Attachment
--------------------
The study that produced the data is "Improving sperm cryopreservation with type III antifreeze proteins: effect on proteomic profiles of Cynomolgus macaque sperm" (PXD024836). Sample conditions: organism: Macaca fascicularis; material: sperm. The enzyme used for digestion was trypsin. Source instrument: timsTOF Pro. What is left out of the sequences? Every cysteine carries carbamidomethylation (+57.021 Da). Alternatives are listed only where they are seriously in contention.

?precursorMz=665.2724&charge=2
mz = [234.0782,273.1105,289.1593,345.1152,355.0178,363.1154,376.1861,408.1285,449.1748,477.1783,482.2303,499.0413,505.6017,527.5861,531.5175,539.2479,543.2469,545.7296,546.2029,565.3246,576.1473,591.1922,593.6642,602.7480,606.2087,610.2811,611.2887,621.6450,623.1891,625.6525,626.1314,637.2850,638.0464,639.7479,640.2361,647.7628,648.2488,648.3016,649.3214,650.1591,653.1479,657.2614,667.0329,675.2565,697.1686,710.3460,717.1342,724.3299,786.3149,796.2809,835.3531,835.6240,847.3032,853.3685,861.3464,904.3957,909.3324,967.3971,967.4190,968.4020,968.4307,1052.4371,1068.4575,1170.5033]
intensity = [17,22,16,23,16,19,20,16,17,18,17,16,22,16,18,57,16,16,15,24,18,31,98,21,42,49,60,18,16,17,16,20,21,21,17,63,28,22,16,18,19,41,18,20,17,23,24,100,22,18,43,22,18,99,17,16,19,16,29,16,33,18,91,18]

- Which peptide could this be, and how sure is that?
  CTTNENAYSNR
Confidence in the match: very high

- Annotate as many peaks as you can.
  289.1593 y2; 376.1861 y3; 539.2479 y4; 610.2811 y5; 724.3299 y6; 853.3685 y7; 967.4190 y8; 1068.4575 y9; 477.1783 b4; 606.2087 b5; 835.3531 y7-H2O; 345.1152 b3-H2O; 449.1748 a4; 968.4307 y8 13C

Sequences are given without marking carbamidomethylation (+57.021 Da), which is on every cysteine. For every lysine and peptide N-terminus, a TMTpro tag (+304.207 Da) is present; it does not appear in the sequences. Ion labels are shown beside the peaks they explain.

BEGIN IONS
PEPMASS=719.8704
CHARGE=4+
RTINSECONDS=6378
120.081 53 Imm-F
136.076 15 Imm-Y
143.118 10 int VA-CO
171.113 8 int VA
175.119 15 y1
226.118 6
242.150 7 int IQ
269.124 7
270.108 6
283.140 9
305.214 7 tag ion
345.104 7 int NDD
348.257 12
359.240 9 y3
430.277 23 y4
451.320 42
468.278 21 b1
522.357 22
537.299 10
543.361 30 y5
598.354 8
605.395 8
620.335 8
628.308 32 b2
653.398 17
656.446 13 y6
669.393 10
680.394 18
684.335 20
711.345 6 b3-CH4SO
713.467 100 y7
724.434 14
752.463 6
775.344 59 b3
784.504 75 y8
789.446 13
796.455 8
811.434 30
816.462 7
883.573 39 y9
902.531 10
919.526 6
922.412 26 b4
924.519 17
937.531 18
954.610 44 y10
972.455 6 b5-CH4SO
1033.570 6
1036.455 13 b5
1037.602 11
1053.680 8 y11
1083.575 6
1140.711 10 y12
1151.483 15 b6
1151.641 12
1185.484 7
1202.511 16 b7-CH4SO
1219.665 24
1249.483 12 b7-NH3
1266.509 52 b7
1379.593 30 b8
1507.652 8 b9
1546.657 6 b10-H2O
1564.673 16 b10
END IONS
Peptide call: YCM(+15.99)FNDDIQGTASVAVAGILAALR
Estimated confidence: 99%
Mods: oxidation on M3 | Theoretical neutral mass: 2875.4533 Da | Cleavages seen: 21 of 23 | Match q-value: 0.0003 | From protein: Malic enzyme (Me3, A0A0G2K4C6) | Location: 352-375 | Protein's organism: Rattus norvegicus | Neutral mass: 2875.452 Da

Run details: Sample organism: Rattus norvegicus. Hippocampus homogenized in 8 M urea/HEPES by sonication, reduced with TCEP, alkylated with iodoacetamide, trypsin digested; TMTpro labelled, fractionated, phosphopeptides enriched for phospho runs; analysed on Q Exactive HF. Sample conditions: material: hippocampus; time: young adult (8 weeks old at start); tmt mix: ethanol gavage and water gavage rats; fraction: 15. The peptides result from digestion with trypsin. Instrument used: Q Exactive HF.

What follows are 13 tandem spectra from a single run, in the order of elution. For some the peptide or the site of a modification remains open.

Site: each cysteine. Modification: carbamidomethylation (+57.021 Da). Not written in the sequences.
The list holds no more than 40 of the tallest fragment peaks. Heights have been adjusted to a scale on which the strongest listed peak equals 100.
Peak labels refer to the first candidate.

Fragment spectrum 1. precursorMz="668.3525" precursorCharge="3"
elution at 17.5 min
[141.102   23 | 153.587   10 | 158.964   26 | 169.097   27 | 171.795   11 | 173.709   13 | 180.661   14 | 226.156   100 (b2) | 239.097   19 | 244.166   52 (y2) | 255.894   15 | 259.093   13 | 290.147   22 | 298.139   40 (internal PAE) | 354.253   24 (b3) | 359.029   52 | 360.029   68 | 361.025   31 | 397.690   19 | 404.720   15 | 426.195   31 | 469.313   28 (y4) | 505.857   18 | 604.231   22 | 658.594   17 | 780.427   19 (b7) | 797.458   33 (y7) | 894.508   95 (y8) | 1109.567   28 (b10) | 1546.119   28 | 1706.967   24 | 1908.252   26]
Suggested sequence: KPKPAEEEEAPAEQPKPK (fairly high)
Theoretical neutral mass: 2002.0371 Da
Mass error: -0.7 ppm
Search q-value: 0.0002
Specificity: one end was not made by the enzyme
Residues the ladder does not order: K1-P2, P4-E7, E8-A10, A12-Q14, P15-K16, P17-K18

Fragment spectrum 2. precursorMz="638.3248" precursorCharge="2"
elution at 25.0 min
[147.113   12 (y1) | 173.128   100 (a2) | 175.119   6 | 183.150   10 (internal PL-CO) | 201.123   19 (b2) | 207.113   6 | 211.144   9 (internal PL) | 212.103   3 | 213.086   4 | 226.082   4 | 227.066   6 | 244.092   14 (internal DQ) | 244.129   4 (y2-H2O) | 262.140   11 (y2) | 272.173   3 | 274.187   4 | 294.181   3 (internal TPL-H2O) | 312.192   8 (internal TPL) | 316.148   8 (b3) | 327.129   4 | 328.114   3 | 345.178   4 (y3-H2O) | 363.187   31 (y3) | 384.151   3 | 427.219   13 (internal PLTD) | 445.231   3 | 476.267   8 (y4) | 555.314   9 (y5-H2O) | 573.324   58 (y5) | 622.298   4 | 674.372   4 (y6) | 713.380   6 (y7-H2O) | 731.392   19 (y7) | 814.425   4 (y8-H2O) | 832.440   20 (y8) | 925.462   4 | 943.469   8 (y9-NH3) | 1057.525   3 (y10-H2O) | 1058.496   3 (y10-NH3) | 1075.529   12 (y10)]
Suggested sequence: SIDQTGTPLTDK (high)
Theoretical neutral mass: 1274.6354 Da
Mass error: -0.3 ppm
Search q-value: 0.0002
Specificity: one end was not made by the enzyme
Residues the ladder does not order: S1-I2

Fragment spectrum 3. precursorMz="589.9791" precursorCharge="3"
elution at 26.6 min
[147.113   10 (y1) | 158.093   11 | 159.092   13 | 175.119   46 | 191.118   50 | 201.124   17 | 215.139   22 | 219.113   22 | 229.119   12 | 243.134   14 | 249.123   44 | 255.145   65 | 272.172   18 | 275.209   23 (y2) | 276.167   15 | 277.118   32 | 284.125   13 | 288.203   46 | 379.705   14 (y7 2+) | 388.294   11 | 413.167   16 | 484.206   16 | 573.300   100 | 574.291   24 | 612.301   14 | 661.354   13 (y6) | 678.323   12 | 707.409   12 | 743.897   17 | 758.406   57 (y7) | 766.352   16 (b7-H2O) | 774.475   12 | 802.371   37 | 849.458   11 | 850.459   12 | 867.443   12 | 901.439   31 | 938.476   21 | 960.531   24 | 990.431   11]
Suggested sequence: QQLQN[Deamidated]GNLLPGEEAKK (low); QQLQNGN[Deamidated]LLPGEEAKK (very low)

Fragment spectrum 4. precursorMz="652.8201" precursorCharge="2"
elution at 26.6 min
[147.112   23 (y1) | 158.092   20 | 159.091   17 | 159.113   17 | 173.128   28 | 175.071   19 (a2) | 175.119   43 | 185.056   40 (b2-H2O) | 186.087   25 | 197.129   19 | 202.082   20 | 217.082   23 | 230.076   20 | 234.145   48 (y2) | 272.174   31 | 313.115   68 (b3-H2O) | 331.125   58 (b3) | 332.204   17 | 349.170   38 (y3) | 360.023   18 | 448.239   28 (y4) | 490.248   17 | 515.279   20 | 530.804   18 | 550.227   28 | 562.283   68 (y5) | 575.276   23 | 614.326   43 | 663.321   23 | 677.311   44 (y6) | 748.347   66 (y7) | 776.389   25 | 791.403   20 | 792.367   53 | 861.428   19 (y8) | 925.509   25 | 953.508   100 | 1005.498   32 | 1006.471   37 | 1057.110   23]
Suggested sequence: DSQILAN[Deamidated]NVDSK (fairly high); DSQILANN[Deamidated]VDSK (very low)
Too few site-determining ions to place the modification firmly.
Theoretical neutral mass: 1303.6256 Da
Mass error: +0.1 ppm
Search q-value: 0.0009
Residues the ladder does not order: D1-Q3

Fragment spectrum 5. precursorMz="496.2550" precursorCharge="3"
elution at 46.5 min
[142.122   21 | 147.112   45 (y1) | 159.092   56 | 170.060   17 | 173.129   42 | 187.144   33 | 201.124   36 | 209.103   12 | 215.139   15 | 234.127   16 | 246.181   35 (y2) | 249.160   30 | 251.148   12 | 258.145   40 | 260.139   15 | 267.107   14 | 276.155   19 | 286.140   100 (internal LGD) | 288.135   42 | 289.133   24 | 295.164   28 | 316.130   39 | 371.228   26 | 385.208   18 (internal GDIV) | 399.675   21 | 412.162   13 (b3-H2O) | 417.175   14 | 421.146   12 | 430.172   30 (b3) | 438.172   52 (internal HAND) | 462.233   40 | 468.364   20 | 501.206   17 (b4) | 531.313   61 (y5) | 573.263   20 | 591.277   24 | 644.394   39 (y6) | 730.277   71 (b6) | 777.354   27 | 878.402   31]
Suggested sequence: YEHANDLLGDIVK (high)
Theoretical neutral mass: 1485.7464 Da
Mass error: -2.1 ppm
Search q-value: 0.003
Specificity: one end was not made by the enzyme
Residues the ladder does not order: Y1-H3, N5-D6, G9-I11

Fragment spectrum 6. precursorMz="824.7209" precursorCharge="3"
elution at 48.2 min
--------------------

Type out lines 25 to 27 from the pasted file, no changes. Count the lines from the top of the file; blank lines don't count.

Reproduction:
305.214 7 tag ion
345.104 7 int NDD
348.257 12